(Then a wrapper for Y.Template.handlebars that calls Y.Handlebars.compile, for a consistent interface).

YUI Library member
YUI Library member

I understand the motivations, but I agree with Eric and Dav. It reminds me of my old PHP days as well. I don't like that it doesn't look at all like the existing options in YUI. So I ask myself, what do we need that's between Y.Lang.sub and Handlebars? Iteration? Mapping objects?

Why not Mustache instead? It's a subset of Handlebars and weighs much less:

  • Handlebars minified with Uglify: 29.5 KB
  • Mustache minified with Uglify: 4.39 KB

@jshirley exactly what I was thinking!


@jshirley: I'd be okay with moving this to the Y.Template namespace, and I think your comments tie in nicely with what Dav said...

@davglass: Y.Lang.sub() is still useful. Y.substitute() is useless, crappy, and needs to die. I'm not interested in adding a compat shim so that Y.template() can work like Y.substitute(), because I think the way Y.substitute() works is stupid.

I definitely see your point about Y.template() and Y.Handlebars needing to share common ground in how templates are compiled and loaded. I'll give this some thought. Whatever happens though, I don't want Y.template() to become something more complex than it is now -- there's huge value in a tiny (<1KB) module that can meet all simple templating needs with no confusing abstractions.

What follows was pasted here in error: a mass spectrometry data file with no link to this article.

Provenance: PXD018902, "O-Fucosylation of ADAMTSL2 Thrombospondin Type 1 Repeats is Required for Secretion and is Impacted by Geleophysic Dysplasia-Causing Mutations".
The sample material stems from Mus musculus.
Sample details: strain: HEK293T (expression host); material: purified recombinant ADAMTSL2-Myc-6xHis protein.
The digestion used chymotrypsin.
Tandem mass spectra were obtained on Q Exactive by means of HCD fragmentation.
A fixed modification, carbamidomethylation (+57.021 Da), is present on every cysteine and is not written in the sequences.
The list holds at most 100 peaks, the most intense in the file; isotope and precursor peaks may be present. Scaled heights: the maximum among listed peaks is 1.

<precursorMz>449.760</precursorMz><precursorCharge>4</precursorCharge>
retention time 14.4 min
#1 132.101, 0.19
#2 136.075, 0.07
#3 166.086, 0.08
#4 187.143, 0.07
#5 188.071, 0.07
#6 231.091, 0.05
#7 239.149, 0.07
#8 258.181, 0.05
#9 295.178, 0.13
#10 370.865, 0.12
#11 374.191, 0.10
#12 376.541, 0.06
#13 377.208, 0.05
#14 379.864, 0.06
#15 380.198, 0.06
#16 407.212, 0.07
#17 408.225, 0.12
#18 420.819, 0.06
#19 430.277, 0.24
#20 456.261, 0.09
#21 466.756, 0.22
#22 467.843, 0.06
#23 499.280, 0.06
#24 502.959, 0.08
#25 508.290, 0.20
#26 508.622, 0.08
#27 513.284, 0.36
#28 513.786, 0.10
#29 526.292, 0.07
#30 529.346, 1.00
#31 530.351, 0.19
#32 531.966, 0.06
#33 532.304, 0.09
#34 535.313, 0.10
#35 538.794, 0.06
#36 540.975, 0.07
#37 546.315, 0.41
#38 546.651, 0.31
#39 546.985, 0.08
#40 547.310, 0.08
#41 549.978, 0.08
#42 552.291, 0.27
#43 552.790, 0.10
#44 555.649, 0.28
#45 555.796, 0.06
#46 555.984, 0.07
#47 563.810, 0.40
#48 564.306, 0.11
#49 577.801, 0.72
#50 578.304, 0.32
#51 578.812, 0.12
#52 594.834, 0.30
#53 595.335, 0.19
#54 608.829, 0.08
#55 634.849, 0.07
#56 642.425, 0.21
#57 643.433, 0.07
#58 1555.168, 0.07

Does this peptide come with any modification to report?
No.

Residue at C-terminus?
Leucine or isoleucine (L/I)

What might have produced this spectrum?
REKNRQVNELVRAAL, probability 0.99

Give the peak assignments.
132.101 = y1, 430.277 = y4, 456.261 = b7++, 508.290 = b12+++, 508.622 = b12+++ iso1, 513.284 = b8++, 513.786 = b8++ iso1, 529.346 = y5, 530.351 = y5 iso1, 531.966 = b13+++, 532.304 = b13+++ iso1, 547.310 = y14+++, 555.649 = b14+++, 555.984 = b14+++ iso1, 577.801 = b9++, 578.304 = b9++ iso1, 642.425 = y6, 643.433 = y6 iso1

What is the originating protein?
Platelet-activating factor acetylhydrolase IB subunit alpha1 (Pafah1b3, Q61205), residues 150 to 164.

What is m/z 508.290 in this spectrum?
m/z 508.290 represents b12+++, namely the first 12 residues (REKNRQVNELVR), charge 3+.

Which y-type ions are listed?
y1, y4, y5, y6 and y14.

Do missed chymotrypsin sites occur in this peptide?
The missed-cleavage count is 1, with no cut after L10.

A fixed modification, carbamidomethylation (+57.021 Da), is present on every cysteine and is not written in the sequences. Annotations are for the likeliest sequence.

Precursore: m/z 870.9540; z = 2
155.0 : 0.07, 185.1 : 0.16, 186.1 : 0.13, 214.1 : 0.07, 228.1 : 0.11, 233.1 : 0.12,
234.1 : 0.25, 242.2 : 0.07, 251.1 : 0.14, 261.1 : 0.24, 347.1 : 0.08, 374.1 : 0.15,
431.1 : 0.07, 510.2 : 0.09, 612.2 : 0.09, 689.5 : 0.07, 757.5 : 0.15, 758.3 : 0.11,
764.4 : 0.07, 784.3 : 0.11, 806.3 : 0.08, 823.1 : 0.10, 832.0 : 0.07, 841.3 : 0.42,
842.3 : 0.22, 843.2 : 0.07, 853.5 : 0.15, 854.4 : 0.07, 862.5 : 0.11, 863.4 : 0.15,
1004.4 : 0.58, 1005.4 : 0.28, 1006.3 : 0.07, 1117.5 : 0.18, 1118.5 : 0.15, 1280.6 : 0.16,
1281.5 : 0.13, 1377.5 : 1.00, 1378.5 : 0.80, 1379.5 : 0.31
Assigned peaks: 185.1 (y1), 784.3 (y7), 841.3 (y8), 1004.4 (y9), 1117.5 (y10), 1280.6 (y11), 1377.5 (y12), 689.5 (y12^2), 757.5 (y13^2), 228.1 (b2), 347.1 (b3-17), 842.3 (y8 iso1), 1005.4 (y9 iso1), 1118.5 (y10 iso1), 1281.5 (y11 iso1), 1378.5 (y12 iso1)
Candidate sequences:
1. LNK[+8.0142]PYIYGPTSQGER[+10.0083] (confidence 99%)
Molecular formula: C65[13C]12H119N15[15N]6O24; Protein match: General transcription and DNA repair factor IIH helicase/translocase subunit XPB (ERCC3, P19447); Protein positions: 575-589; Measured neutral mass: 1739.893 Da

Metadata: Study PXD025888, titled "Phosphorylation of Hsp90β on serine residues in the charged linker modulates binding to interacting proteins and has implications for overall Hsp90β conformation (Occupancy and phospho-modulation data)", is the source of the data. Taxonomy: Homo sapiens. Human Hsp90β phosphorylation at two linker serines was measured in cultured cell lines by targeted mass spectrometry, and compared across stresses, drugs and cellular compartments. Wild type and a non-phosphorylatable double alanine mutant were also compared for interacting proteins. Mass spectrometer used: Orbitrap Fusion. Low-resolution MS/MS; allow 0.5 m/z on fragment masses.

@juandopazo: What does Mustache provide that Y.template() doesn't to make it worth its 4.39KB? That's over four times the size of Y.template(), and even larger than the handlebars-base module needed to render precompiled Handlebars templates. If it's the syntax you like, then Y.template() can easily support that. Mustache's many shortcomings are why we ended up choosing Handlebars as YUI's heavy-weight templating solution. One of its biggest shortcomings is that templates are always interpreted at render time and can't be compiled, which would make Mustache both slower and bigger than using precompiled Handlebars templates.

I have to accept some of the blame for the current situation. Back when we were trying to decide on a templating solution for YUI, I had the urge to investigate Underscore-style templating, but ended up being swayed by the power and strict separation of concerns that Handlebars provided. In hindsight, I think Underscore-style templating would have been a better fit for YUI's client-side templating needs, and on the server where Handlebars templates make more sense it's easy enough to use the non-YUI Handlebars module.

I won't say I regret bringing Handlebars into YUI (or writing all that documentation -- gawd), but I do think it's not the best template language for client-side widgets, and I think Y.template() is.